It is unclear how Grillo’s rise will influence the result, with some pollsters saying it increases the chances of a clear win for the centre-left, led by Bersani’s Democratic Party (PD), because 5-Star is taking votes mainly from Berlusconi.
After the first day of voting on Sunday, about 54 percent of voters had cast their ballots, a sharp fall on the level of 62.5 percent seen at the same stage in the last election in 2008.
If the trend continues on Monday it will confirm the disillusion of voters with a discredited political class.
Bad weather, including heavy snow in some areas, is also thought to have hampered the turnout in Italy’s first post-war election to be held in winter.
This could favour the centre-left, whose voters tend to be more committed than those on the right, which has strong support among older people.
“Given the lower turnout, people are betting on a victory of the centre-left,” said a Milan trader.
The 5-Star Movement, backed by a frustrated younger generation increasingly shut out of full-time jobs, could challenge former premier Silvio Berlusconi’s People of Freedom (PDL) party as Italy’s second largest political force.
“Come on, it isn’t over yet,” was Monday’s front page headline in Il Giornale daily, owned by Berlusconi’s brother, a call to arms to get out the vote.
The 76-year-old Berlusconi, has pledged sweeping tax cuts and echoed Grillo’s attacks on Monti, Germany and the euro in an extraordinary media blitz that has halved the lead of the centre-left since the start of the year.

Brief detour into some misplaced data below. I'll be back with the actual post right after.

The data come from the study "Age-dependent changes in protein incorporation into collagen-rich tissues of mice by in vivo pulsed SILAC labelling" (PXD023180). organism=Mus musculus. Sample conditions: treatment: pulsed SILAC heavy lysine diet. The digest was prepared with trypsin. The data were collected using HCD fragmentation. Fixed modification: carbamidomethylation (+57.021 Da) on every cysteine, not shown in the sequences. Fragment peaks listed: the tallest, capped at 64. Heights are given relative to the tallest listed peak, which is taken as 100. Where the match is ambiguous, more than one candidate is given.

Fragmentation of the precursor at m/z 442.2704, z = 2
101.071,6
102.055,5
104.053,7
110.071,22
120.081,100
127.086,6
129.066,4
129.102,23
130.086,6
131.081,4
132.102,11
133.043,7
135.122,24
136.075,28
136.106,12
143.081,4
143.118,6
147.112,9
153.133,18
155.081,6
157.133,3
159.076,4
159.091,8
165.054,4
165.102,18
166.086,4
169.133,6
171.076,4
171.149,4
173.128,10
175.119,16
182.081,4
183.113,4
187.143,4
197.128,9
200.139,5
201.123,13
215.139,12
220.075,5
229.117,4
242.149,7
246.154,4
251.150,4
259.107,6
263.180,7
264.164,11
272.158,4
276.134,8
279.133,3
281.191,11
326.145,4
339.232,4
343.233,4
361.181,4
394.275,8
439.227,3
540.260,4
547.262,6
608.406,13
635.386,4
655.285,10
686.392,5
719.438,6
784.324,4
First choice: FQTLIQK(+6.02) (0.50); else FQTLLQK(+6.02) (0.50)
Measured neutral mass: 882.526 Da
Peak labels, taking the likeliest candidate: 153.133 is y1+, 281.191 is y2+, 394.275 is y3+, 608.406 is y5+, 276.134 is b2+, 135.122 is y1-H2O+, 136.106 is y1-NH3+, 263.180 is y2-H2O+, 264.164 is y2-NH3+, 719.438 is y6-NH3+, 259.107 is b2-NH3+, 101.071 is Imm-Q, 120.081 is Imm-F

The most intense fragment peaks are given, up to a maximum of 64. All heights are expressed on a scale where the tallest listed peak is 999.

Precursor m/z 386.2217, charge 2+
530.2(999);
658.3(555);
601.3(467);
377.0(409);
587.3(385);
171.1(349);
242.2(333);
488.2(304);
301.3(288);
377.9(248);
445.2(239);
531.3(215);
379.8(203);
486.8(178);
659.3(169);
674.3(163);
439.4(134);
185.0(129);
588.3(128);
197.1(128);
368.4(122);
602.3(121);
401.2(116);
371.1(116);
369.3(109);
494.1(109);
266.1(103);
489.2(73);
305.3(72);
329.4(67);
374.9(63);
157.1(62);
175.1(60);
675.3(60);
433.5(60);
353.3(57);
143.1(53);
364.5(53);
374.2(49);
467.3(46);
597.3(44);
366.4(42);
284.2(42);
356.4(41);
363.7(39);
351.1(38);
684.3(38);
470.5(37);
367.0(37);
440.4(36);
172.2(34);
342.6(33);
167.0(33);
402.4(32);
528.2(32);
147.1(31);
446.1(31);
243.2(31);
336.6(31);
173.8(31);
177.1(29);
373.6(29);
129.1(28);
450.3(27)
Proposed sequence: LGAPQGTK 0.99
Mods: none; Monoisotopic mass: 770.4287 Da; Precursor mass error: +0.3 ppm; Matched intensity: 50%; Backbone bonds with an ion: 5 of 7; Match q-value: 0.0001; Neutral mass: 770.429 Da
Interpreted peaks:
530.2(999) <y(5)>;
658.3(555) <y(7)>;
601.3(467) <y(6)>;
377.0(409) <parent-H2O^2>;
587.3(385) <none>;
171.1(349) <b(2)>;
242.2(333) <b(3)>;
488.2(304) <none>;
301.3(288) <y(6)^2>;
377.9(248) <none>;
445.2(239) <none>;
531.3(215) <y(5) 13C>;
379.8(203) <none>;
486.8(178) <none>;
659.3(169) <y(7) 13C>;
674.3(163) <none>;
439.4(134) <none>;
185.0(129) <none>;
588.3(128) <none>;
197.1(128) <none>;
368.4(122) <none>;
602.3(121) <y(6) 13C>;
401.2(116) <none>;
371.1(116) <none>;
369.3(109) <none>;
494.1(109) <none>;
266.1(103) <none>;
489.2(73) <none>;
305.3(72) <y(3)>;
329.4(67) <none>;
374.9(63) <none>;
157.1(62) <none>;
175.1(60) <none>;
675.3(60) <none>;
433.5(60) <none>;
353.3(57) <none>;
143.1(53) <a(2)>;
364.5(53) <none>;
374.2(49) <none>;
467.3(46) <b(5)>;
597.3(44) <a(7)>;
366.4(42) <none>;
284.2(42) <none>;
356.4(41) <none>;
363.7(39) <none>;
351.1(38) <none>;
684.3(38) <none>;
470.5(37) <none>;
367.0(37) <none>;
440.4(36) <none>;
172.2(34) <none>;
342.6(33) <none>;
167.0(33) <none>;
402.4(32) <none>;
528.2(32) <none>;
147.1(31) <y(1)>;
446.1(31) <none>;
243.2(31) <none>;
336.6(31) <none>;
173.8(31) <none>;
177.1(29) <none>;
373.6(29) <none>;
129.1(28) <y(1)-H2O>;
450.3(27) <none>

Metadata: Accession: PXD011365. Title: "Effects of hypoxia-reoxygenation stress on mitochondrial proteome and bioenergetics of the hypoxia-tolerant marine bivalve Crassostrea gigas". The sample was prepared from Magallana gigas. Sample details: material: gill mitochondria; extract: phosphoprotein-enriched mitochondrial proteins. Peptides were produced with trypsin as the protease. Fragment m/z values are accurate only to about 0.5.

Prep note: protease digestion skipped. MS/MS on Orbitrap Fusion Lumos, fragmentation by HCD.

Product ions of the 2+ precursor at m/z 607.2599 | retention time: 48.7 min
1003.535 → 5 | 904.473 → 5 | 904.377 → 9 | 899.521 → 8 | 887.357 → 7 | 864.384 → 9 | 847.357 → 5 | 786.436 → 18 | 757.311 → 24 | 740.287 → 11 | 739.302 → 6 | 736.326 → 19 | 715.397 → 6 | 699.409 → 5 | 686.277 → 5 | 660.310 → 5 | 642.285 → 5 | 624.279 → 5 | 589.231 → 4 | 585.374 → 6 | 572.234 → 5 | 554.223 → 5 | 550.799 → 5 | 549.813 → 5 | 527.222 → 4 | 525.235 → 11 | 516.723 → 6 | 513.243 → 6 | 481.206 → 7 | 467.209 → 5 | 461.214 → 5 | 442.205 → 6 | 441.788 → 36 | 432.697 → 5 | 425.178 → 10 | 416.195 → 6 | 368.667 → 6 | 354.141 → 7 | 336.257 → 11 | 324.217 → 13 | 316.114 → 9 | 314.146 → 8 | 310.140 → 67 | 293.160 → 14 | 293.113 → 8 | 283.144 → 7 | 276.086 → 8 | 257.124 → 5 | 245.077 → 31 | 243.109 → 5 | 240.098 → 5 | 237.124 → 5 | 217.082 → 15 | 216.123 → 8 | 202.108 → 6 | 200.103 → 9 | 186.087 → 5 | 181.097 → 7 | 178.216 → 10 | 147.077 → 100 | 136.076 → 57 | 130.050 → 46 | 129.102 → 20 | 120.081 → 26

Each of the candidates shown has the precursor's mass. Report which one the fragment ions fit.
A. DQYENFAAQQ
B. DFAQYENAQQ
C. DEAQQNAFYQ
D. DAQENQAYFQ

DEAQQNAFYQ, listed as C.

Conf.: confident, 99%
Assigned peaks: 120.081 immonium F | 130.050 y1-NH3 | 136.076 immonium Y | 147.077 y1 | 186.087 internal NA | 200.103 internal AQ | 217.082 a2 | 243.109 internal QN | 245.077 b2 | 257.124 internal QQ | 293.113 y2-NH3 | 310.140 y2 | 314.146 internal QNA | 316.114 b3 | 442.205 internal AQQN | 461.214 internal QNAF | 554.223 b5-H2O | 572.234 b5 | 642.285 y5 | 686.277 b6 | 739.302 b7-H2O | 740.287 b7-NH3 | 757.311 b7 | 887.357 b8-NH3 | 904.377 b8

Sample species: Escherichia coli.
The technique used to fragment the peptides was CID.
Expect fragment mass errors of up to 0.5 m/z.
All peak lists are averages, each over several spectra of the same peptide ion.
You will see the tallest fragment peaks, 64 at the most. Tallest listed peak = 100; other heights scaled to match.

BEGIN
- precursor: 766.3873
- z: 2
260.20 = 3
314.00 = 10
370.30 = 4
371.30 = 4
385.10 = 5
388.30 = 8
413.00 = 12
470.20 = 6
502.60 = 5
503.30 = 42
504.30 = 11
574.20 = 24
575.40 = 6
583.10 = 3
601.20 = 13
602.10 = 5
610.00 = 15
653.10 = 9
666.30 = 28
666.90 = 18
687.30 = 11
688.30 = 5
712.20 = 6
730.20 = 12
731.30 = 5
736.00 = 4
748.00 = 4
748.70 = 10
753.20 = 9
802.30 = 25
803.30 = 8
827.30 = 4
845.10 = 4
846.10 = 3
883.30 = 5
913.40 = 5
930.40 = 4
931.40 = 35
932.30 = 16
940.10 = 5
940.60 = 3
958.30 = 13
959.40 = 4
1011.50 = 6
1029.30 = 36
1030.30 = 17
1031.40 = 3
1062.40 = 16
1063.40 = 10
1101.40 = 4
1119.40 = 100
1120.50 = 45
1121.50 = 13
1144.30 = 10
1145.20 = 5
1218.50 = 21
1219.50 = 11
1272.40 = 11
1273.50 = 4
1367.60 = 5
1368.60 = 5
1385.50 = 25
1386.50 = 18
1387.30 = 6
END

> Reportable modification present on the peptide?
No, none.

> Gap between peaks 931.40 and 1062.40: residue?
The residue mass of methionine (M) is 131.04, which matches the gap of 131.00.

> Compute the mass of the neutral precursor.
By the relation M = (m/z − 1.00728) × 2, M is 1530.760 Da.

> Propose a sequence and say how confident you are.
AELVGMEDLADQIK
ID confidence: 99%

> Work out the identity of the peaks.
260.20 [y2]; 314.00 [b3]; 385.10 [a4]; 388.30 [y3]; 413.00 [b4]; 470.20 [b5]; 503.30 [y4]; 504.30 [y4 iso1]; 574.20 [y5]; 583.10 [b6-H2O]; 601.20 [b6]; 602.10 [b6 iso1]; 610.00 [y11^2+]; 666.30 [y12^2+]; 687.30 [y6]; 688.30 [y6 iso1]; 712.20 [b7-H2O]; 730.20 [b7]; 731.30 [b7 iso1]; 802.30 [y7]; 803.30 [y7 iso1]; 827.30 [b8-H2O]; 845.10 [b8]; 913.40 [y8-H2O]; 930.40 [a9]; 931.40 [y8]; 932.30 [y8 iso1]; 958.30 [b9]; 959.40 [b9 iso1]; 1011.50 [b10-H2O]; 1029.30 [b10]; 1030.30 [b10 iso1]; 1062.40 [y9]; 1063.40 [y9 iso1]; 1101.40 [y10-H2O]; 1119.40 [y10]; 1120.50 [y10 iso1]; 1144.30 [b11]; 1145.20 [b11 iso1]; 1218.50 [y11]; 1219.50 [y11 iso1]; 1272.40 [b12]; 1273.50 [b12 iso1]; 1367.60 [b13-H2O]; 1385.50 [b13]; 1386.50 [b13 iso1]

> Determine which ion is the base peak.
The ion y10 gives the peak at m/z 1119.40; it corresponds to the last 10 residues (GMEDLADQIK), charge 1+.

Support for Monti’s centrist coalition meanwhile has faded after he led a lacklustre campaign and he appears set to trail well behind the main parties.
Monti helped save Italy from a mounting debt crisis when he replaced a discredited Berlusconi in November 2011, but with the economy in its longest recession for 20 years analysts fear an electoral stalemate could delay vital moves to stimulate growth.
“I voted for the PD because a PD win is the only way to have a stable government and we need stability or we will end up like Greece,” said Viola Rossi, an 80 year-old pensioner from Rome.
After drawing hundreds of thousands of supporters to its final campaign rally on Friday, Grillo has said he fears voting fraud to try to block a massive breakthrough, telling his supporters to wet the lead in the pencils they use to vote to prevent the crosses being rubbed out.
Whatever government emerges will inherit an economy that has been stagnant for much of the past two decades and problems ranging from record youth unemployment to a dysfunctional justice system and a bloated public sector.
If Bersani wins, it is far from clear that he will be able to control both houses of parliament and form a stable government capable of lasting a full five-year term.
Italy’s electoral laws guarantee a strong majority in the lower house to the party or coalition that wins the biggest share of the overall national vote.
However the Senate, elected on a region-by-region basis, is more complicated and the result could turn on a handful of regions where results are too close to call, including Lombardy in the rich industrial north and the southern island of Sicily.
Many politicians and analysts believe Bersani and Monti will end up in an alliance after the vote, despite a number of spiky exchanges during the campaign and Monti’s insistence that he will not join forces with Bersani’s leftist allies.
As well as the national election, voters are also casting their ballots to elect new regional administrations in Lombardy, Lazio and Molise.